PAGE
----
Lovage Soup for Spring

Lovage Soup: one of my favorte soups for spring.

In the spring, our CSA brings us tender greens, young lettuces, small roots and huge bunches of herbs.  As I picked through the farm’s choices of herbs that week: angelica, rose geranium, wormwood and mountain mint, I found myself taken by lovage.  Its clean and almost antiseptic scent and celery-like undertones appealed to me.

Not quite sure what I’d do with it – sure I paired its leaves with lentil soups before – but I wanted to reserve it for something special, a dish where it could shine on its own without simply being a seasoning for something else.  I kept it in a mason jar filled with cold water, as I do all my big bunches of herbs.

Later that week, one of my son’s friends came over to play.  As his mother dropped him off,

she exclaimed, “Is that lovage?”

She detailed her love for the herb, and how it’s supposed to purify the blood (though most herbals indicate lovage is used for digestive issues, and there’s some evidence that lovage – at least its oil – is potently anticarcinogenic).  Before she left, she scrawled a quick recipe for me on a piece of stray paper.  And this is Jill’s recipe for lovage soup (with my addition of green onions as those, too, are plentiful in our CSA this time of year).

the beauty of broth

As I’ve written before, my husband and I try to drink a quart of bone broth each day w

hich means I serve a lot of soups.  Most lunches, and often dinners, are simple in our home: a pot of soup, a hunk of no-knead sourdough bread with raw butter or cheese, a green salad with unrefined olive oil (I get my favorite online) and raw cider vinegar or lemon juice, sliced vegetables with homemade mayonnaise or allioli and cup full of berries and mint (or cream) for dessert.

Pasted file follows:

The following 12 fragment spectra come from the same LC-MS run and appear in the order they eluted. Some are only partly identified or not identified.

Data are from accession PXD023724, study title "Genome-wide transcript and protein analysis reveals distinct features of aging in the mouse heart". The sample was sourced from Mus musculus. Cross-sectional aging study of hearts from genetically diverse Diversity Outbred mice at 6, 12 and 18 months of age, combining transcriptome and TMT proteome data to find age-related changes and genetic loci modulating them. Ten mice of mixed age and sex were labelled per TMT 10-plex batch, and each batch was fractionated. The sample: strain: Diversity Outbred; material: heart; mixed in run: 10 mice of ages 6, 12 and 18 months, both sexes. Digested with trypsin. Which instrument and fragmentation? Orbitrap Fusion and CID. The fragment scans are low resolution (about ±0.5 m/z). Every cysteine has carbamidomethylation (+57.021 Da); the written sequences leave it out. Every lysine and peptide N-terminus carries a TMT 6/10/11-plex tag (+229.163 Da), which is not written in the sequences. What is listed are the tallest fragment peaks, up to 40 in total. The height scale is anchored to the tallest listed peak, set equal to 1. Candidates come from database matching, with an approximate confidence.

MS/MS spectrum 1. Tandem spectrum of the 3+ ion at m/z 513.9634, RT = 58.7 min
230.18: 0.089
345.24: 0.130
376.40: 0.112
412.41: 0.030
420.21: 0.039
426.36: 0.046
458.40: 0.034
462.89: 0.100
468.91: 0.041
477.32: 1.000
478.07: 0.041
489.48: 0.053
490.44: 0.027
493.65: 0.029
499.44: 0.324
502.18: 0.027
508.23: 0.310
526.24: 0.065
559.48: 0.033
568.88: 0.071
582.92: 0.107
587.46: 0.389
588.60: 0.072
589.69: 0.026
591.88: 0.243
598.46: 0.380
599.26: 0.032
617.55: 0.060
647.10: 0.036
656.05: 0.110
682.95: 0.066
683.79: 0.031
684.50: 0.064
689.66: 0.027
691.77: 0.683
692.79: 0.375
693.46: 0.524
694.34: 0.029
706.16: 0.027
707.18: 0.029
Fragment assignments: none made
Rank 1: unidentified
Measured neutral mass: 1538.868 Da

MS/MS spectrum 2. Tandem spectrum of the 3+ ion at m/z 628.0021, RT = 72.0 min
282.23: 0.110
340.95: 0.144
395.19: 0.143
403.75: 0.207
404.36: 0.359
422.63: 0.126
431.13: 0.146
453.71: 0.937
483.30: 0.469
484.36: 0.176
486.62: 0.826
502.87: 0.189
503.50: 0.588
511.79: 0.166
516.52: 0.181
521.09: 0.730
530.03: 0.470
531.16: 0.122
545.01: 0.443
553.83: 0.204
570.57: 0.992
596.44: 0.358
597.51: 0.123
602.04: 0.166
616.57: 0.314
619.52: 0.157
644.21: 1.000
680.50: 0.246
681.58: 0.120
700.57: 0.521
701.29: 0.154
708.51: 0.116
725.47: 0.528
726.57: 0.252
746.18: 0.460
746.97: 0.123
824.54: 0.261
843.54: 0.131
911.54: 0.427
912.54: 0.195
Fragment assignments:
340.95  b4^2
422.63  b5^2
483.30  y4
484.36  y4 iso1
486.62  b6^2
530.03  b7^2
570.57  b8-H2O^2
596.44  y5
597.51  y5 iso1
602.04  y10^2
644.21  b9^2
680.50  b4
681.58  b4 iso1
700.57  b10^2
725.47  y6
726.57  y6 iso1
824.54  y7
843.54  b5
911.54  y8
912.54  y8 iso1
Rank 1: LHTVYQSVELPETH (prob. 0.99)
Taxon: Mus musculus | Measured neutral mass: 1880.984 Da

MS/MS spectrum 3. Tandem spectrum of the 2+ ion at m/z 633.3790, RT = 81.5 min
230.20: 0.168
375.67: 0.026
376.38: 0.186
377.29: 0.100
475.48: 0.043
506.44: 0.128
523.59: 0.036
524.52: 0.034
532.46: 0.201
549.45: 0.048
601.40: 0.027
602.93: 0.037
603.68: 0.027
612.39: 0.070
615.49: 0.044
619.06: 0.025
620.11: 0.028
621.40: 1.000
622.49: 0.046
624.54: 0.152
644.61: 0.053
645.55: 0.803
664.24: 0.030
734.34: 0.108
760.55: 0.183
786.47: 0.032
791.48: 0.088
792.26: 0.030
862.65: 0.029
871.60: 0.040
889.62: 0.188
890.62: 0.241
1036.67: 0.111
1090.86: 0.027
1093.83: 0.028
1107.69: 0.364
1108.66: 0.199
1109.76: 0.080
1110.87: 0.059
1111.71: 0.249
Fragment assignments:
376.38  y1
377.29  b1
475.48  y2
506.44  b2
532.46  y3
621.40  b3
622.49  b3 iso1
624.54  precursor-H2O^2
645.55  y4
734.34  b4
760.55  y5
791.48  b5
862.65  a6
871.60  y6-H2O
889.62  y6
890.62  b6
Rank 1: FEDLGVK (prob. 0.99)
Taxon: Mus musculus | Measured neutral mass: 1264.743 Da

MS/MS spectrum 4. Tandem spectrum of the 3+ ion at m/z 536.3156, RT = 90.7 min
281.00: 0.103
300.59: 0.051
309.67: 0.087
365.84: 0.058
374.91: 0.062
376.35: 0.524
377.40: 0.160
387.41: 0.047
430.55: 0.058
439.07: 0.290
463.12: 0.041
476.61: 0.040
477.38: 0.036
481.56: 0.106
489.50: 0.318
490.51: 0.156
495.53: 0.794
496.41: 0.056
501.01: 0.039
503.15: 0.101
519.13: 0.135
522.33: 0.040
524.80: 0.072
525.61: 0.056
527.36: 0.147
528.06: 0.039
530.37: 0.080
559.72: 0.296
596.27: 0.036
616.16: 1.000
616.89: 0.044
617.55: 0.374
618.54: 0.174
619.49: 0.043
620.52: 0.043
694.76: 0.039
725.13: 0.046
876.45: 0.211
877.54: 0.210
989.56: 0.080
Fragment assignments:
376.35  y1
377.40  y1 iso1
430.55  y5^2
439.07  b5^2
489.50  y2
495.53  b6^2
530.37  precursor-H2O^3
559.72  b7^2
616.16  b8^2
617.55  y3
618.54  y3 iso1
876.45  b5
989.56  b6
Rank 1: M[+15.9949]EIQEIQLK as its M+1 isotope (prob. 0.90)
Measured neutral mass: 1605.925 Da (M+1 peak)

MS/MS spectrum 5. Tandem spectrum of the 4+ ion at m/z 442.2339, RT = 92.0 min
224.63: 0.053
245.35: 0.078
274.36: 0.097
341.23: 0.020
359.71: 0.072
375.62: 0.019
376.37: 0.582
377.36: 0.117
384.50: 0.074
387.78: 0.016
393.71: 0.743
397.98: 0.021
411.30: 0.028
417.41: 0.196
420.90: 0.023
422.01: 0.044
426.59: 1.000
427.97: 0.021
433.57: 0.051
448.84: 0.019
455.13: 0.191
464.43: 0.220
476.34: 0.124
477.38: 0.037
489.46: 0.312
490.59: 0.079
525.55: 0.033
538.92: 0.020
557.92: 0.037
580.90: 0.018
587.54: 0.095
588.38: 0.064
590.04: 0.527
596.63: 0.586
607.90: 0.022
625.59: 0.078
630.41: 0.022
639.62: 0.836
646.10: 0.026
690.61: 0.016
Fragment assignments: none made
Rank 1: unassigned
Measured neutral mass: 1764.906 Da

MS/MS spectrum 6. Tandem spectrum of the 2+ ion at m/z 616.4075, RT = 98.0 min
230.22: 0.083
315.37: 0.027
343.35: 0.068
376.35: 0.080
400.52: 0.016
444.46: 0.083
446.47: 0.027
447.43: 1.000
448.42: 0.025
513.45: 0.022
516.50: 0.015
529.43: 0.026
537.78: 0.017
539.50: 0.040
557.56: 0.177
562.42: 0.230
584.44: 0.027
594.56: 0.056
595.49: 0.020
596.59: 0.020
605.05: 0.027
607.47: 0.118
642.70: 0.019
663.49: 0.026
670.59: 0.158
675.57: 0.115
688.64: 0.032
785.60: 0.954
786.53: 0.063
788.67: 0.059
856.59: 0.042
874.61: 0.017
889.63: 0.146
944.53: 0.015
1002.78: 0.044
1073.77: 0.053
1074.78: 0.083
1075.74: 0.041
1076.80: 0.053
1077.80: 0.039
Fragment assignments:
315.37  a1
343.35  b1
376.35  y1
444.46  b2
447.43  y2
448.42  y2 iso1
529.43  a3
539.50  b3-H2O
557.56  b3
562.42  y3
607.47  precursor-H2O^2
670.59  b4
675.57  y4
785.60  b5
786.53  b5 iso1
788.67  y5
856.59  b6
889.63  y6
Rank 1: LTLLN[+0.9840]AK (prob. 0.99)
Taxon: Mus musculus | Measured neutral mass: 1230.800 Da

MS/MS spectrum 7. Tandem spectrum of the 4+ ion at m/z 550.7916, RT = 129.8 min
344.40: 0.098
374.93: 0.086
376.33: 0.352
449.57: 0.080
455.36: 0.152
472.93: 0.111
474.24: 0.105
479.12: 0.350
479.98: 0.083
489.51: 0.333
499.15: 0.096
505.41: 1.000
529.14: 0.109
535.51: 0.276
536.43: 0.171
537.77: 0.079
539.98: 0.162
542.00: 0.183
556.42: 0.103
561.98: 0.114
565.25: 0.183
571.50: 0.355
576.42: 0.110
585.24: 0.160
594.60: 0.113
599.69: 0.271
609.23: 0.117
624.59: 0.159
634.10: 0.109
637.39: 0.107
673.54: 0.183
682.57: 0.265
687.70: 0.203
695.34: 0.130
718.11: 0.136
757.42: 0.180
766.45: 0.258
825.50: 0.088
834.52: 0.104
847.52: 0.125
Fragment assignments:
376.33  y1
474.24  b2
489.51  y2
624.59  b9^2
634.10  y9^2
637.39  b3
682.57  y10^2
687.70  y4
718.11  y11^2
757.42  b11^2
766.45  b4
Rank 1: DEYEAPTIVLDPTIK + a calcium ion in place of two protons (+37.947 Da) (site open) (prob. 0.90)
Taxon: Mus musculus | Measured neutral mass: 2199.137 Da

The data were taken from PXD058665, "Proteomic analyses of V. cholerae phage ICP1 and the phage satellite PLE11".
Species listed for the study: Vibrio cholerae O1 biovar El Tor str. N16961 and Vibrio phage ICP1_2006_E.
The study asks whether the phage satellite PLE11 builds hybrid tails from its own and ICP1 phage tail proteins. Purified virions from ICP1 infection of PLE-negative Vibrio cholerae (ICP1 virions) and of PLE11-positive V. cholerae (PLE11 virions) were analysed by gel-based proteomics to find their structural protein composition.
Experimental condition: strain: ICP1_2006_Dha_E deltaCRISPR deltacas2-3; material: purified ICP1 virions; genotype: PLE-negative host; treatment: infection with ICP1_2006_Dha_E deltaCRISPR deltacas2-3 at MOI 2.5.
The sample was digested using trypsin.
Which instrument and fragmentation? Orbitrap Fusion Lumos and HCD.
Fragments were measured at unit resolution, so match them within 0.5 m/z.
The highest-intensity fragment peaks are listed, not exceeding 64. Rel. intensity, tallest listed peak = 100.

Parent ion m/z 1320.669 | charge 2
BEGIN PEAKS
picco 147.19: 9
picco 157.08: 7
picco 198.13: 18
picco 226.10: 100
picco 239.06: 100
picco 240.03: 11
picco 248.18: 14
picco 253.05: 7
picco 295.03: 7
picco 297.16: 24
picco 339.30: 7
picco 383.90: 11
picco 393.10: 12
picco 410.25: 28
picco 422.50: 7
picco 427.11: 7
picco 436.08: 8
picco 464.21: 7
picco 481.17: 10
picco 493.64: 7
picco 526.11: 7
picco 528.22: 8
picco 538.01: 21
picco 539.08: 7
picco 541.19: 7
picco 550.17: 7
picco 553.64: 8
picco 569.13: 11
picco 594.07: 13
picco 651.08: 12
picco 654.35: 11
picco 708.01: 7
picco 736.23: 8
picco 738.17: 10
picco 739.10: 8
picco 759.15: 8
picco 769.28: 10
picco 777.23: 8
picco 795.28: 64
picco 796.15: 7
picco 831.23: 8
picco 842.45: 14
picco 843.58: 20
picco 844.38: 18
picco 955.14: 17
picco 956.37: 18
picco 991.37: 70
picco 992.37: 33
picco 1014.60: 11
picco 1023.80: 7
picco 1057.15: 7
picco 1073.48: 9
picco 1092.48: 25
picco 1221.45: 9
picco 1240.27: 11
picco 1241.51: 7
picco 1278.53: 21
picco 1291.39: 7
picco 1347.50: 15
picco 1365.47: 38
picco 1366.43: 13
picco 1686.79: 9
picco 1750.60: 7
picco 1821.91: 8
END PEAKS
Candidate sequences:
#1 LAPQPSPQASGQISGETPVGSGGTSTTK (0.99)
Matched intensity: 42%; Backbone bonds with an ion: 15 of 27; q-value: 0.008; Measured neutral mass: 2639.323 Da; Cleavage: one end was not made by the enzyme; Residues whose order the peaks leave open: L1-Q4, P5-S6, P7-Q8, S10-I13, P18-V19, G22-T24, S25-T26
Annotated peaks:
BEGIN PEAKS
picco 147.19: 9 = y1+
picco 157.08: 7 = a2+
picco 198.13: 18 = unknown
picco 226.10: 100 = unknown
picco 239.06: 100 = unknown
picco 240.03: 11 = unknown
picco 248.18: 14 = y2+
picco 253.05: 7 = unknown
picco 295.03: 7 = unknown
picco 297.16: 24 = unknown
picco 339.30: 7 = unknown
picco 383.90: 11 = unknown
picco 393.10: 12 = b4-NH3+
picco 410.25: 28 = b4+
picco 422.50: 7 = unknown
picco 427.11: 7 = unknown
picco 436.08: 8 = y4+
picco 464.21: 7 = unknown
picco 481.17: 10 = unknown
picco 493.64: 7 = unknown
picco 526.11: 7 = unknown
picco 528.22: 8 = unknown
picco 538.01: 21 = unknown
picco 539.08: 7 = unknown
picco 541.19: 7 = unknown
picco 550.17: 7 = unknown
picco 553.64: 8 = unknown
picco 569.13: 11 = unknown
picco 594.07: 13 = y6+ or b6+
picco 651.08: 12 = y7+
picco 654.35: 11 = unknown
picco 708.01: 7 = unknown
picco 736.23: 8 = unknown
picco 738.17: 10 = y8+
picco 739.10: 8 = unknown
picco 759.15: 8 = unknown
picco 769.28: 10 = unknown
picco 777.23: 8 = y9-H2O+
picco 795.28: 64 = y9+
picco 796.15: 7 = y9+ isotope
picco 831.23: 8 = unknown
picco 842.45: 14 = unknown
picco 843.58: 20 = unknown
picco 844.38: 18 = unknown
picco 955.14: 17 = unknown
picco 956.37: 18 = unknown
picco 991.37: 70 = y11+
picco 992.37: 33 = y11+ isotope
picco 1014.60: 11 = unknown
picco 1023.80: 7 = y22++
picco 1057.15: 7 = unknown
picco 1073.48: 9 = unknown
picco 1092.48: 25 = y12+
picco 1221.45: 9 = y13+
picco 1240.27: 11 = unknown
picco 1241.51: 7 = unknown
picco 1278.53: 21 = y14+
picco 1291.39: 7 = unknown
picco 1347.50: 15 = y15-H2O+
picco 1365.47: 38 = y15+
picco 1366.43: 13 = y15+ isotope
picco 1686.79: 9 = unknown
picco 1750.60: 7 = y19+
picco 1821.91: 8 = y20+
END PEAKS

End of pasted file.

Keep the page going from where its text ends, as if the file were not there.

There’s something uniquely nourishing about soups.  They soothe more than they simply feed.

Prolonged cooking draws minerals like calcium from bones into broth.  Further broth is rich in gelatin – an easy to digest protein – which helps to boost skin health while also soothing the digestive system which makes bone broths particularly important for those undertaking healing protocols like the GAPS diet.

In this lovage soup, I like to use fresh chicken broth, but you can also use roast chicken stock or even the perpetual soup from your slowcooker.

Lovage Soup

Lovage Soup: one of my favorte soups for spring.

By Jenny Published: May 21, 2012

  • Yield: 2 quarts (6 to 8 servings Servings)
  • Prep: 5 mins
  • Cook: 20 mins
  • Ready In: 25 mins

Lovage introduces a clean, herbal flavor to this simple creamy soup. Celery can replace lovage, and be sure to use a good immersion blender to ensure the soup offers a smooth consistency.

Ingredients

  • 2 tablespoons butter
  • 1 bunch green onions (white and light green parts, chopped)
  • 1 medium yellow onion (peeled and chopped)
  • 2 quarts chicken stock
  • 3 medium Russet potatoes (peeled and chopped)
  • 1 bunch (1 oz) lovage leaves (chopped fine)
  • heavy cream (to serve)

Instructions

  1. Melt the butter in a heavy-bottomed stock pot over medium-high heat. When it froths, reduce the heat to medium and stir in green and yellow onions. Fry until fragrant, about five minutes.
  2. Pour in chicken stock and stir in chopped potatoes. Simmer, covered, about thirty minutes or until potatoes are tender. Stir in lovage and simmer, covered, a further five or six minutes.